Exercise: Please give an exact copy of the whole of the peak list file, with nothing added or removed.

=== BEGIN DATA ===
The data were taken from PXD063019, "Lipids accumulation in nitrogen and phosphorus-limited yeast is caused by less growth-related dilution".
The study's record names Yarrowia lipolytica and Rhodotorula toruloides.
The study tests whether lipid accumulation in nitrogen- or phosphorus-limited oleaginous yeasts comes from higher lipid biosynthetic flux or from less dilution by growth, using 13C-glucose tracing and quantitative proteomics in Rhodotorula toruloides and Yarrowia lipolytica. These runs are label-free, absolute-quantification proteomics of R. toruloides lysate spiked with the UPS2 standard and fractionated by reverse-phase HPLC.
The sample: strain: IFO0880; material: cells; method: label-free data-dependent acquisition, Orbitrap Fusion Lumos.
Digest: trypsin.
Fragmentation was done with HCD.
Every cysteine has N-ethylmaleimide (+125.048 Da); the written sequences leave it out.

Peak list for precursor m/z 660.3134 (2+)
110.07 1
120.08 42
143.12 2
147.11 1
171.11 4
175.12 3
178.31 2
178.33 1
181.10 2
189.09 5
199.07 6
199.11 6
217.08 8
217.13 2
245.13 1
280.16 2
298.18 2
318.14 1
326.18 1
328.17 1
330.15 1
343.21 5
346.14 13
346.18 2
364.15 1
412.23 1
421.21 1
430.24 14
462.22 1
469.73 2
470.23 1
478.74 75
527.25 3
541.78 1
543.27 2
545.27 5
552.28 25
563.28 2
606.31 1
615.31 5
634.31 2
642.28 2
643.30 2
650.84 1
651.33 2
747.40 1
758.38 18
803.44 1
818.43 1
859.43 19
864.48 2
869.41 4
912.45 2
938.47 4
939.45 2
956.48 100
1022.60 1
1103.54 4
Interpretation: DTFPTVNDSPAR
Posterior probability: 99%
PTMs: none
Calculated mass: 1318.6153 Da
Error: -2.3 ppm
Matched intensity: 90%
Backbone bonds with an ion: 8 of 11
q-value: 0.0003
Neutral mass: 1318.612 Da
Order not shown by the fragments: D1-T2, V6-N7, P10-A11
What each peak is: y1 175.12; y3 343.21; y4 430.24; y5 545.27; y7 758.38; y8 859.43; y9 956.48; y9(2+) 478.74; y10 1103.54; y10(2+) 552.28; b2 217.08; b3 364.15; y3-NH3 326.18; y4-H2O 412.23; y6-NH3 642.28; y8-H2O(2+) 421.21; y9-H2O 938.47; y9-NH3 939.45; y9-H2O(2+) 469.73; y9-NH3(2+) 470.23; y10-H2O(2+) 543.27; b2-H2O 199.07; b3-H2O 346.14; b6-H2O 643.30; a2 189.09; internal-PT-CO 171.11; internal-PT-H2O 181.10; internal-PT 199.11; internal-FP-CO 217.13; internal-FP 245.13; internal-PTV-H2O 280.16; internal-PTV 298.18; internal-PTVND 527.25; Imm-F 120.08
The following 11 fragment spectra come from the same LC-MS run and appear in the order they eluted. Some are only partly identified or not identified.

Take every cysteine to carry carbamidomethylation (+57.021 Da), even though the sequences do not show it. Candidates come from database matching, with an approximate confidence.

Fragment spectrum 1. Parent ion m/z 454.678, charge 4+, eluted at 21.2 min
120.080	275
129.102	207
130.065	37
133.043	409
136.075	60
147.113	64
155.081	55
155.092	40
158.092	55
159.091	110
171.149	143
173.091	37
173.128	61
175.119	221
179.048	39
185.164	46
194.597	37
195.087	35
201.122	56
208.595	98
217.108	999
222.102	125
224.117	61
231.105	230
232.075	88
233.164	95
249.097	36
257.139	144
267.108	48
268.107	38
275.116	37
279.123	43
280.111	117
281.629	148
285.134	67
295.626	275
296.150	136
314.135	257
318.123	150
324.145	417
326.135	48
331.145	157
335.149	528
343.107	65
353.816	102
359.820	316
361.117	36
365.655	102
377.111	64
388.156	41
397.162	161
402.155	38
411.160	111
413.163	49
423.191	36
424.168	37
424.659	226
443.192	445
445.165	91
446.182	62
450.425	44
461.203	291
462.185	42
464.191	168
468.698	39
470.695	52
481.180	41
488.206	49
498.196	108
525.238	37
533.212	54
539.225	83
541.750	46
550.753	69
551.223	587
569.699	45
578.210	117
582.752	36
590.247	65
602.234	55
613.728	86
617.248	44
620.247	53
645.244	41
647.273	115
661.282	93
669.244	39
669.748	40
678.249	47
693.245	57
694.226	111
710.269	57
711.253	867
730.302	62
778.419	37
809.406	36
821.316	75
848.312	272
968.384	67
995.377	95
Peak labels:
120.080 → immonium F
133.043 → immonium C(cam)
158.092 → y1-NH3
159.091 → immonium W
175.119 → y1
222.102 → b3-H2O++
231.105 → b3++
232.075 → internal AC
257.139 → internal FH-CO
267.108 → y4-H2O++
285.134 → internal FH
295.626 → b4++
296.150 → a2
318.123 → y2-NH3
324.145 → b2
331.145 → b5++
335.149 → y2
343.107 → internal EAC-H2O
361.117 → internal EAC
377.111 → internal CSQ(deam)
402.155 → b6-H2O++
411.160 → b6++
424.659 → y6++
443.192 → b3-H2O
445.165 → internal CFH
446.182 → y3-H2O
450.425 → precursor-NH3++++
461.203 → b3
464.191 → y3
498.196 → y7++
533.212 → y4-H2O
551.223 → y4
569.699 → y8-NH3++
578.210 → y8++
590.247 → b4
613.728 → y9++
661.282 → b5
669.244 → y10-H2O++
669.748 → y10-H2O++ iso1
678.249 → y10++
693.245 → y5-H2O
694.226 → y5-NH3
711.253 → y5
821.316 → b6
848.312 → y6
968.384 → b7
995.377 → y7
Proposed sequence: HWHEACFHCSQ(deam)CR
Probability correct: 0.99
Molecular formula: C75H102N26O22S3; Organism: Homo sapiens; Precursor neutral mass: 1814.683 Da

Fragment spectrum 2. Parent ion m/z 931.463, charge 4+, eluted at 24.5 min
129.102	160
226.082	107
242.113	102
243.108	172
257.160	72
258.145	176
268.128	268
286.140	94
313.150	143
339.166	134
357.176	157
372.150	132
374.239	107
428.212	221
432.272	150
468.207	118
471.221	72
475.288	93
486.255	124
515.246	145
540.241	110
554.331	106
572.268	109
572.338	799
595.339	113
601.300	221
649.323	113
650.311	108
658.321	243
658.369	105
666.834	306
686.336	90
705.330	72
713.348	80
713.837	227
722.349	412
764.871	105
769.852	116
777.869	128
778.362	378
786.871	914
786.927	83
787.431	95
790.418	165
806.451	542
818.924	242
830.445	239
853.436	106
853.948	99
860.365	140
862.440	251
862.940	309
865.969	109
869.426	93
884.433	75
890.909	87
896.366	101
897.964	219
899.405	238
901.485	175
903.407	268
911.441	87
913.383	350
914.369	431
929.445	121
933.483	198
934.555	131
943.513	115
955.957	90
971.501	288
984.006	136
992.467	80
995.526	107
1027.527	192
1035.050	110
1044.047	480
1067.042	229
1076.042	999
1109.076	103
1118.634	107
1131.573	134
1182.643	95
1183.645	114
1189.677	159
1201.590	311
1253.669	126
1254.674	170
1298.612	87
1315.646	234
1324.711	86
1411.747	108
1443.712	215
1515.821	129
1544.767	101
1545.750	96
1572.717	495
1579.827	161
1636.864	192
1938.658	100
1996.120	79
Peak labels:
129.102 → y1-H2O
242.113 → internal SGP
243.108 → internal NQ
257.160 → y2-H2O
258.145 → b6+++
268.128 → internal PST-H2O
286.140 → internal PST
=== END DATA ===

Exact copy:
The data were taken from PXD063019, "Lipids accumulation in nitrogen and phosphorus-limited yeast is caused by less growth-related dilution".
The study's record names Yarrowia lipolytica and Rhodotorula toruloides.
The study tests whether lipid accumulation in nitrogen- or phosphorus-limited oleaginous yeasts comes from higher lipid biosynthetic flux or from less dilution by growth, using 13C-glucose tracing and quantitative proteomics in Rhodotorula toruloides and Yarrowia lipolytica. These runs are label-free, absolute-quantification proteomics of R. toruloides lysate spiked with the UPS2 standard and fractionated by reverse-phase HPLC.
The sample: strain: IFO0880; material: cells; method: label-free data-dependent acquisition, Orbitrap Fusion Lumos.
Digest: trypsin.
Fragmentation was done with HCD.
Every cysteine has N-ethylmaleimide (+125.048 Da); the written sequences leave it out.

Peak list for precursor m/z 660.3134 (2+)
110.07 1
120.08 42
143.12 2
147.11 1
171.11 4
175.12 3
178.31 2
178.33 1
181.10 2
189.09 5
199.07 6
199.11 6
217.08 8
217.13 2
245.13 1
280.16 2
298.18 2
318.14 1
326.18 1
328.17 1
330.15 1
343.21 5
346.14 13
346.18 2
364.15 1
412.23 1
421.21 1
430.24 14
462.22 1
469.73 2
470.23 1
478.74 75
527.25 3
541.78 1
543.27 2
545.27 5
552.28 25
563.28 2
606.31 1
615.31 5
634.31 2
642.28 2
643.30 2
650.84 1
651.33 2
747.40 1
758.38 18
803.44 1
818.43 1
859.43 19
864.48 2
869.41 4
912.45 2
938.47 4
939.45 2
956.48 100
1022.60 1
1103.54 4
Interpretation: DTFPTVNDSPAR
Posterior probability: 99%
PTMs: none
Calculated mass: 1318.6153 Da
Error: -2.3 ppm
Matched intensity: 90%
Backbone bonds with an ion: 8 of 11
q-value: 0.0003
Neutral mass: 1318.612 Da
Order not shown by the fragments: D1-T2, V6-N7, P10-A11
What each peak is: y1 175.12; y3 343.21; y4 430.24; y5 545.27; y7 758.38; y8 859.43; y9 956.48; y9(2+) 478.74; y10 1103.54; y10(2+) 552.28; b2 217.08; b3 364.15; y3-NH3 326.18; y4-H2O 412.23; y6-NH3 642.28; y8-H2O(2+) 421.21; y9-H2O 938.47; y9-NH3 939.45; y9-H2O(2+) 469.73; y9-NH3(2+) 470.23; y10-H2O(2+) 543.27; b2-H2O 199.07; b3-H2O 346.14; b6-H2O 643.30; a2 189.09; internal-PT-CO 171.11; internal-PT-H2O 181.10; internal-PT 199.11; internal-FP-CO 217.13; internal-FP 245.13; internal-PTV-H2O 280.16; internal-PTV 298.18; internal-PTVND 527.25; Imm-F 120.08
The following 11 fragment spectra come from the same LC-MS run and appear in the order they eluted. Some are only partly identified or not identified.

Take every cysteine to carry carbamidomethylation (+57.021 Da), even though the sequences do not show it. Candidates come from database matching, with an approximate confidence.

Fragment spectrum 1. Parent ion m/z 454.678, charge 4+, eluted at 21.2 min
120.080	275
129.102	207
130.065	37
133.043	409
136.075	60
147.113	64
155.081	55
155.092	40
158.092	55
159.091	110
171.149	143
173.091	37
173.128	61
175.119	221
179.048	39
185.164	46
194.597	37
195.087	35
201.122	56
208.595	98
217.108	999
222.102	125
224.117	61
231.105	230
232.075	88
233.164	95
249.097	36
257.139	144
267.108	48
268.107	38
275.116	37
279.123	43
280.111	117
281.629	148
285.134	67
295.626	275
296.150	136
314.135	257
318.123	150
324.145	417
326.135	48
331.145	157
335.149	528
343.107	65
353.816	102
359.820	316
361.117	36
365.655	102
377.111	64
388.156	41
397.162	161
402.155	38
411.160	111
413.163	49
423.191	36
424.168	37
424.659	226
443.192	445
445.165	91
446.182	62
450.425	44
461.203	291
462.185	42
464.191	168
468.698	39
470.695	52
481.180	41
488.206	49
498.196	108
525.238	37
533.212	54
539.225	83
541.750	46
550.753	69
551.223	587
569.699	45
578.210	117
582.752	36
590.247	65
602.234	55
613.728	86
617.248	44
620.247	53
645.244	41
647.273	115
661.282	93
669.244	39
669.748	40
678.249	47
693.245	57
694.226	111
710.269	57
711.253	867
730.302	62
778.419	37
809.406	36
821.316	75
848.312	272
968.384	67
995.377	95
Peak labels:
120.080 → immonium F
133.043 → immonium C(cam)
158.092 → y1-NH3
159.091 → immonium W
175.119 → y1
222.102 → b3-H2O++
231.105 → b3++
232.075 → internal AC
257.139 → internal FH-CO
267.108 → y4-H2O++
285.134 → internal FH
295.626 → b4++
296.150 → a2
318.123 → y2-NH3
324.145 → b2
331.145 → b5++
335.149 → y2
343.107 → internal EAC-H2O
361.117 → internal EAC
377.111 → internal CSQ(deam)
402.155 → b6-H2O++
411.160 → b6++
424.659 → y6++
443.192 → b3-H2O
445.165 → internal CFH
446.182 → y3-H2O
450.425 → precursor-NH3++++
461.203 → b3
464.191 → y3
498.196 → y7++
533.212 → y4-H2O
551.223 → y4
569.699 → y8-NH3++
578.210 → y8++
590.247 → b4
613.728 → y9++
661.282 → b5
669.244 → y10-H2O++
669.748 → y10-H2O++ iso1
678.249 → y10++
693.245 → y5-H2O
694.226 → y5-NH3
711.253 → y5
821.316 → b6
848.312 → y6
968.384 → b7
995.377 → y7
Proposed sequence: HWHEACFHCSQ(deam)CR
Probability correct: 0.99
Molecular formula: C75H102N26O22S3; Organism: Homo sapiens; Precursor neutral mass: 1814.683 Da

Fragment spectrum 2. Parent ion m/z 931.463, charge 4+, eluted at 24.5 min
129.102	160
226.082	107
242.113	102
243.108	172
257.160	72
258.145	176
268.128	268
286.140	94
313.150	143
339.166	134
357.176	157
372.150	132
374.239	107
428.212	221
432.272	150
468.207	118
471.221	72
475.288	93
486.255	124
515.246	145
540.241	110
554.331	106
572.268	109
572.338	799
595.339	113
601.300	221
649.323	113
650.311	108
658.321	243
658.369	105
666.834	306
686.336	90
705.330	72
713.348	80
713.837	227
722.349	412
764.871	105
769.852	116
777.869	128
778.362	378
786.871	914
786.927	83
787.431	95
790.418	165
806.451	542
818.924	242
830.445	239
853.436	106
853.948	99
860.365	140
862.440	251
862.940	309
865.969	109
869.426	93
884.433	75
890.909	87
896.366	101
897.964	219
899.405	238
901.485	175
903.407	268
911.441	87
913.383	350
914.369	431
929.445	121
933.483	198
934.555	131
943.513	115
955.957	90
971.501	288
984.006	136
992.467	80
995.526	107
1027.527	192
1035.050	110
1044.047	480
1067.042	229
1076.042	999
1109.076	103
1118.634	107
1131.573	134
1182.643	95
1183.645	114
1189.677	159
1201.590	311
1253.669	126
1254.674	170
1298.612	87
1315.646	234
1324.711	86
1411.747	108
1443.712	215
1515.821	129
1544.767	101
1545.750	96
1572.717	495
1579.827	161
1636.864	192
1938.658	100
1996.120	79
Peak labels:
129.102 → y1-H2O
242.113 → internal SGP
243.108 → internal NQ
257.160 → y2-H2O
258.145 → b6+++
268.128 → internal PST-H2O
286.140 → internal PST